As environmental regulations require dairies to control nutrients, producers must find ways to decrease nitrogen and phosphorus excretions.
To control nitrogen (N) and phosphorus (P) excretions, managers must formulate rations that minimize the import of these nutrients. And they must do that without sacrificing milk production, herd health, reproduction and profit. This is possible, as answers to the following questions prove.Q: What is the N balance on New York dairy herds?A:
A number of surveys show that 60 to 75% of the total N imported onto dairies, primarily in feed and fertilizer, never leaves. Feed N accounts for 45 to 85% of the total N imports. Between 25 to 35% of the total N intake ends up in milk.Q: Can producers lower the N balance?A:
Yes, as a survey conducted in Maryland shows. Herds surveyed were feeding N at levels of 8 to 17% in excess of requirements.Q: What opportunities exist to shift N balance?A:
By fine-tuning protein feeding, producers decrease the quantity of N imported via feed and lower the quantity of N excreted. The Cornell Net Carbohydrate and Protein System (CNCPS) model can be used to make ration adjustments. The net effect of using the model is to increase the efficiency of N use and microbial protein synthesis in cows. The latter is done by adjusting carbohydrate metabolism in the rumen.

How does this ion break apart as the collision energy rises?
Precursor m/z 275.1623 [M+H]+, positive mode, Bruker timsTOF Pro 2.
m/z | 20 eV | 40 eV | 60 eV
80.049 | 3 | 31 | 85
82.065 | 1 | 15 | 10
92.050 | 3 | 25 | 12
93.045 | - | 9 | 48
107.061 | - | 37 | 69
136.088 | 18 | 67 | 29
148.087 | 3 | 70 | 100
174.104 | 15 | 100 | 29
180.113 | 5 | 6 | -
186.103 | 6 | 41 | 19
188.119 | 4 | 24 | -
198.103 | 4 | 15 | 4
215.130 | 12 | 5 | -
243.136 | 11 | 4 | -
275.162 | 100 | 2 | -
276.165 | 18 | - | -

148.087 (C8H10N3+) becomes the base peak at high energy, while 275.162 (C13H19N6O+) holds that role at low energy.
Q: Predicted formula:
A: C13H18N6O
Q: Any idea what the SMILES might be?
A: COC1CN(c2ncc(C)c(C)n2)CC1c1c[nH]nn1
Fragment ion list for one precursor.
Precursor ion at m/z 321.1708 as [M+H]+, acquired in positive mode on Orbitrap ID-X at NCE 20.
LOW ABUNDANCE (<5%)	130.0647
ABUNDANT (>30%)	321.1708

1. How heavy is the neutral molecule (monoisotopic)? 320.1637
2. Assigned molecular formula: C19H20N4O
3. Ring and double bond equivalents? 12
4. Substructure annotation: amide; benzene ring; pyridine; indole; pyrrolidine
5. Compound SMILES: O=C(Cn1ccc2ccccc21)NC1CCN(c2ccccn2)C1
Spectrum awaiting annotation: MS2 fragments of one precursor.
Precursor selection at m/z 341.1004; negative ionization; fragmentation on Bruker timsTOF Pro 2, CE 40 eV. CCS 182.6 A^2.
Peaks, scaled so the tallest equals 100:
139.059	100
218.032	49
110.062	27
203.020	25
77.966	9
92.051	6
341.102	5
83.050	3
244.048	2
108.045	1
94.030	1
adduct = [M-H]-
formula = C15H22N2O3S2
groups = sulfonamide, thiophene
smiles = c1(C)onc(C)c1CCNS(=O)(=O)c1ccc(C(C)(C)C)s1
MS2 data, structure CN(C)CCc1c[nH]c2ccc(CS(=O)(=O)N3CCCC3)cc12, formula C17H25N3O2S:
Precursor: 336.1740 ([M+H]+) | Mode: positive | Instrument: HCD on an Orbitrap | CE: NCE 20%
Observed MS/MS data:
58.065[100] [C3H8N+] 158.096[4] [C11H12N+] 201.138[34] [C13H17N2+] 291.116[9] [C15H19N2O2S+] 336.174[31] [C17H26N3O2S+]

Microbial protein is a high rumen bypass feed that is about 65% crude protein on a dry matter basis. It also has a methionine to lysine ratio similar to that found in milk. The CNCPS also lowers ration crude protein levels by 1 to 2 percentage units.Q: How much N excretion can be shifted?A:
Computer simulations have shown that yearly N excretion can be decreased by 40 to 60 pounds per cow. This is 4,000 to 6,000 pounds of N per year for a 100-cow herd. If a dairy applies 100 pounds of N per acre from manure, producers would need 40 to 60 fewer acres with this decrease in N.
This assumes no loss between the cow and the field. Realistically, 40 to 60% of the N excreted by cows can be lost, primarily through volatilization, before manure is spread.
Predicted N excretion has been reduced by 20 to 30% in herds where the CNCPS model is used to adjust rations.Q: What do field research results indicate?A:
A trial at the U.S. Dairy Forage Research Center in Wisconsin evaluated four protein-feeding strategies over a full lactation with cows producing about 25,000 pounds of milk per lactation. Total N intake was decreased about 50 pounds per cow without affecting milk production. Yearly N excretion was also reduced by about 50 pounds per cow. This research data fits with CNCPS simulations.
By Larry Chase, associate professor
Decrease N excretion
1. Have a consistent supply of high quality forage available.
2. Use silage harvest and storage methods that lower soluble protein levels.
3. Feed forage NDF at 0.95 to 1.05% of bodyweight.
4. Balance the rumen proteins and carbohydrates to maximize microbial protein synthesis.
5. Use feeding management practices to stimulate high dry matter intake.
6. Consider multiple total mixed rations for lactating cows
Department of Animal Science - Cornell University
Total Dairy Management (The Manager newsletter - Northeast Dairy Business)